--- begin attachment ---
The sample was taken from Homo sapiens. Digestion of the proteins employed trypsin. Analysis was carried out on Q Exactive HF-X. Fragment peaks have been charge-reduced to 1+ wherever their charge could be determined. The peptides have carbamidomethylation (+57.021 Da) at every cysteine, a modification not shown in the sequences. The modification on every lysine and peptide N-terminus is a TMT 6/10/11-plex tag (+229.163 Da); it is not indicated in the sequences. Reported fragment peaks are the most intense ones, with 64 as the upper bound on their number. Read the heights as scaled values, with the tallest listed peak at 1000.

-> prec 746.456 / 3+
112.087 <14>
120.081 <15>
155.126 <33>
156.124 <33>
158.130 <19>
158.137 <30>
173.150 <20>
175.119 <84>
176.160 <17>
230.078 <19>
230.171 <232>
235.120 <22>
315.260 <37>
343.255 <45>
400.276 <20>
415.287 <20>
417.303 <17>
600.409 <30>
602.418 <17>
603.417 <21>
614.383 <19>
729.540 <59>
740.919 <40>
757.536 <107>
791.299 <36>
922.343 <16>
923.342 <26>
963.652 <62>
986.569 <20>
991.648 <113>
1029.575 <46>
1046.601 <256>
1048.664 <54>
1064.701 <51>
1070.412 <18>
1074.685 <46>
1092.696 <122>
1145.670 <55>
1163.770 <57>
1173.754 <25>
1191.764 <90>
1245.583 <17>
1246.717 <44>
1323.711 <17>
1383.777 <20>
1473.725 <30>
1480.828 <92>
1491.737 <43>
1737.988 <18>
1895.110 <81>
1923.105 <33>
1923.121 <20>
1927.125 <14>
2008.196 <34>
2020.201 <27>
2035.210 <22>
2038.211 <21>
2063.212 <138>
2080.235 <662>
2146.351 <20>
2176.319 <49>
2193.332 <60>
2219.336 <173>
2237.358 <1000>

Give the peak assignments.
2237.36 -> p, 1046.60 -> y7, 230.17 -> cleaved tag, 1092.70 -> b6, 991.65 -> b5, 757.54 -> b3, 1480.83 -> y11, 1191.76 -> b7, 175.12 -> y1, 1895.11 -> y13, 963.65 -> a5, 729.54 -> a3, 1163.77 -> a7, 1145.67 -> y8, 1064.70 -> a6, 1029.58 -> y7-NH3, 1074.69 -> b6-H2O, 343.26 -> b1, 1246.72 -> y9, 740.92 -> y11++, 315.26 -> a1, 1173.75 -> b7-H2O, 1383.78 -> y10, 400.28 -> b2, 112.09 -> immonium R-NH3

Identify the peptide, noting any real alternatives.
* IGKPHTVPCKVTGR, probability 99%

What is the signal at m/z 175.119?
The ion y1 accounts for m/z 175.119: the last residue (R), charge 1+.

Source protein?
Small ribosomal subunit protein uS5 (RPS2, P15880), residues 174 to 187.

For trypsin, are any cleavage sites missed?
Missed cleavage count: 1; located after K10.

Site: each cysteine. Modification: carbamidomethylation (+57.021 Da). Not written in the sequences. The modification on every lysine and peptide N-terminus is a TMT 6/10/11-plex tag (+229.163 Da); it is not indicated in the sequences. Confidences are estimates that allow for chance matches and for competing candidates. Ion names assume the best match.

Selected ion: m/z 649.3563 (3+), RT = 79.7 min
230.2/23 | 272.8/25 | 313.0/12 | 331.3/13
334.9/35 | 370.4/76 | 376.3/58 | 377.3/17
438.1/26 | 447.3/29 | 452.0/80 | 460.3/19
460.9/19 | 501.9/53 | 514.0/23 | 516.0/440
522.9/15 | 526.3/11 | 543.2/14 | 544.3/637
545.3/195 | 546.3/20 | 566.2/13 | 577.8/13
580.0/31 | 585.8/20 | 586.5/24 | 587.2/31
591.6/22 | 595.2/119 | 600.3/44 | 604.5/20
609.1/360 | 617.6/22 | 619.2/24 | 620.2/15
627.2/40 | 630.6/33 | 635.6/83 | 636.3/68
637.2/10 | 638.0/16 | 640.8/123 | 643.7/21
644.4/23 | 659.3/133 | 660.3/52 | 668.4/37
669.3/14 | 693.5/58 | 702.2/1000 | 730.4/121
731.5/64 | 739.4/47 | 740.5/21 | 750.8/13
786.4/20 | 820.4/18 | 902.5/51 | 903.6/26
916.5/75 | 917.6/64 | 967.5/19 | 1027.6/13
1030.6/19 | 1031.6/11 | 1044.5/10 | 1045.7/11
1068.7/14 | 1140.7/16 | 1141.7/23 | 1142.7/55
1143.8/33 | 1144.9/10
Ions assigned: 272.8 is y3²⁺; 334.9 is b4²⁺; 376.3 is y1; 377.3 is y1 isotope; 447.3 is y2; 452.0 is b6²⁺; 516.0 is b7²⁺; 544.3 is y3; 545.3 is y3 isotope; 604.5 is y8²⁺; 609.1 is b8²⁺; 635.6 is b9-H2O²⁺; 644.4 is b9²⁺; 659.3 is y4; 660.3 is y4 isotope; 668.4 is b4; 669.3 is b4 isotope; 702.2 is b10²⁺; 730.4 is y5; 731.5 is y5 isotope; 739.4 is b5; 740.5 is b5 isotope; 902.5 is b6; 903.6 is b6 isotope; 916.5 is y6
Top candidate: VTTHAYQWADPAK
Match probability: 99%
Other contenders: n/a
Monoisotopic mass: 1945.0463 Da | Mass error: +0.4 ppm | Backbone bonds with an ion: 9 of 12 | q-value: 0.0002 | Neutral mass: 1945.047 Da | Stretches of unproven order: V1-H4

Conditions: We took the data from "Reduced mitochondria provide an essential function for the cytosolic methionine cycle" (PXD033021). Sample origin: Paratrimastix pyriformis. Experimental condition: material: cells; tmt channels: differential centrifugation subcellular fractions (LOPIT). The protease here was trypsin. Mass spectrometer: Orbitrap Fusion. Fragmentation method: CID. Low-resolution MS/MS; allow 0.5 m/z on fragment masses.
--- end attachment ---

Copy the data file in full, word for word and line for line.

The sample was taken from Homo sapiens. Digestion of the proteins employed trypsin. Analysis was carried out on Q Exactive HF-X. Fragment peaks have been charge-reduced to 1+ wherever their charge could be determined. The peptides have carbamidomethylation (+57.021 Da) at every cysteine, a modification not shown in the sequences. The modification on every lysine and peptide N-terminus is a TMT 6/10/11-plex tag (+229.163 Da); it is not indicated in the sequences. Reported fragment peaks are the most intense ones, with 64 as the upper bound on their number. Read the heights as scaled values, with the tallest listed peak at 1000.

-> prec 746.456 / 3+
112.087 <14>
120.081 <15>
155.126 <33>
156.124 <33>
158.130 <19>
158.137 <30>
173.150 <20>
175.119 <84>
176.160 <17>
230.078 <19>
230.171 <232>
235.120 <22>
315.260 <37>
343.255 <45>
400.276 <20>
415.287 <20>
417.303 <17>
600.409 <30>
602.418 <17>
603.417 <21>
614.383 <19>
729.540 <59>
740.919 <40>
757.536 <107>
791.299 <36>
922.343 <16>
923.342 <26>
963.652 <62>
986.569 <20>
991.648 <113>
1029.575 <46>
1046.601 <256>
1048.664 <54>
1064.701 <51>
1070.412 <18>
1074.685 <46>
1092.696 <122>
1145.670 <55>
1163.770 <57>
1173.754 <25>
1191.764 <90>
1245.583 <17>
1246.717 <44>
1323.711 <17>
1383.777 <20>
1473.725 <30>
1480.828 <92>
1491.737 <43>
1737.988 <18>
1895.110 <81>
1923.105 <33>
1923.121 <20>
1927.125 <14>
2008.196 <34>
2020.201 <27>
2035.210 <22>
2038.211 <21>
2063.212 <138>
2080.235 <662>
2146.351 <20>
2176.319 <49>
2193.332 <60>
2219.336 <173>
2237.358 <1000>

Give the peak assignments.
2237.36 -> p, 1046.60 -> y7, 230.17 -> cleaved tag, 1092.70 -> b6, 991.65 -> b5, 757.54 -> b3, 1480.83 -> y11, 1191.76 -> b7, 175.12 -> y1, 1895.11 -> y13, 963.65 -> a5, 729.54 -> a3, 1163.77 -> a7, 1145.67 -> y8, 1064.70 -> a6, 1029.58 -> y7-NH3, 1074.69 -> b6-H2O, 343.26 -> b1, 1246.72 -> y9, 740.92 -> y11++, 315.26 -> a1, 1173.75 -> b7-H2O, 1383.78 -> y10, 400.28 -> b2, 112.09 -> immonium R-NH3

Identify the peptide, noting any real alternatives.
* IGKPHTVPCKVTGR, probability 99%

What is the signal at m/z 175.119?
The ion y1 accounts for m/z 175.119: the last residue (R), charge 1+.

Source protein?
Small ribosomal subunit protein uS5 (RPS2, P15880), residues 174 to 187.

For trypsin, are any cleavage sites missed?
Missed cleavage count: 1; located after K10.

Site: each cysteine. Modification: carbamidomethylation (+57.021 Da). Not written in the sequences. The modification on every lysine and peptide N-terminus is a TMT 6/10/11-plex tag (+229.163 Da); it is not indicated in the sequences. Confidences are estimates that allow for chance matches and for competing candidates. Ion names assume the best match.

Selected ion: m/z 649.3563 (3+), RT = 79.7 min
230.2/23 | 272.8/25 | 313.0/12 | 331.3/13
334.9/35 | 370.4/76 | 376.3/58 | 377.3/17
438.1/26 | 447.3/29 | 452.0/80 | 460.3/19
460.9/19 | 501.9/53 | 514.0/23 | 516.0/440
522.9/15 | 526.3/11 | 543.2/14 | 544.3/637
545.3/195 | 546.3/20 | 566.2/13 | 577.8/13
580.0/31 | 585.8/20 | 586.5/24 | 587.2/31
591.6/22 | 595.2/119 | 600.3/44 | 604.5/20
609.1/360 | 617.6/22 | 619.2/24 | 620.2/15
627.2/40 | 630.6/33 | 635.6/83 | 636.3/68
637.2/10 | 638.0/16 | 640.8/123 | 643.7/21
644.4/23 | 659.3/133 | 660.3/52 | 668.4/37
669.3/14 | 693.5/58 | 702.2/1000 | 730.4/121
731.5/64 | 739.4/47 | 740.5/21 | 750.8/13
786.4/20 | 820.4/18 | 902.5/51 | 903.6/26
916.5/75 | 917.6/64 | 967.5/19 | 1027.6/13
1030.6/19 | 1031.6/11 | 1044.5/10 | 1045.7/11
1068.7/14 | 1140.7/16 | 1141.7/23 | 1142.7/55
1143.8/33 | 1144.9/10
Ions assigned: 272.8 is y3²⁺; 334.9 is b4²⁺; 376.3 is y1; 377.3 is y1 isotope; 447.3 is y2; 452.0 is b6²⁺; 516.0 is b7²⁺; 544.3 is y3; 545.3 is y3 isotope; 604.5 is y8²⁺; 609.1 is b8²⁺; 635.6 is b9-H2O²⁺; 644.4 is b9²⁺; 659.3 is y4; 660.3 is y4 isotope; 668.4 is b4; 669.3 is b4 isotope; 702.2 is b10²⁺; 730.4 is y5; 731.5 is y5 isotope; 739.4 is b5; 740.5 is b5 isotope; 902.5 is b6; 903.6 is b6 isotope; 916.5 is y6
Top candidate: VTTHAYQWADPAK
Match probability: 99%
Other contenders: n/a
Monoisotopic mass: 1945.0463 Da | Mass error: +0.4 ppm | Backbone bonds with an ion: 9 of 12 | q-value: 0.0002 | Neutral mass: 1945.047 Da | Stretches of unproven order: V1-H4

Conditions: We took the data from "Reduced mitochondria provide an essential function for the cytosolic methionine cycle" (PXD033021). Sample origin: Paratrimastix pyriformis. Experimental condition: material: cells; tmt channels: differential centrifugation subcellular fractions (LOPIT). The protease here was trypsin. Mass spectrometer: Orbitrap Fusion. Fragmentation method: CID. Low-resolution MS/MS; allow 0.5 m/z on fragment masses.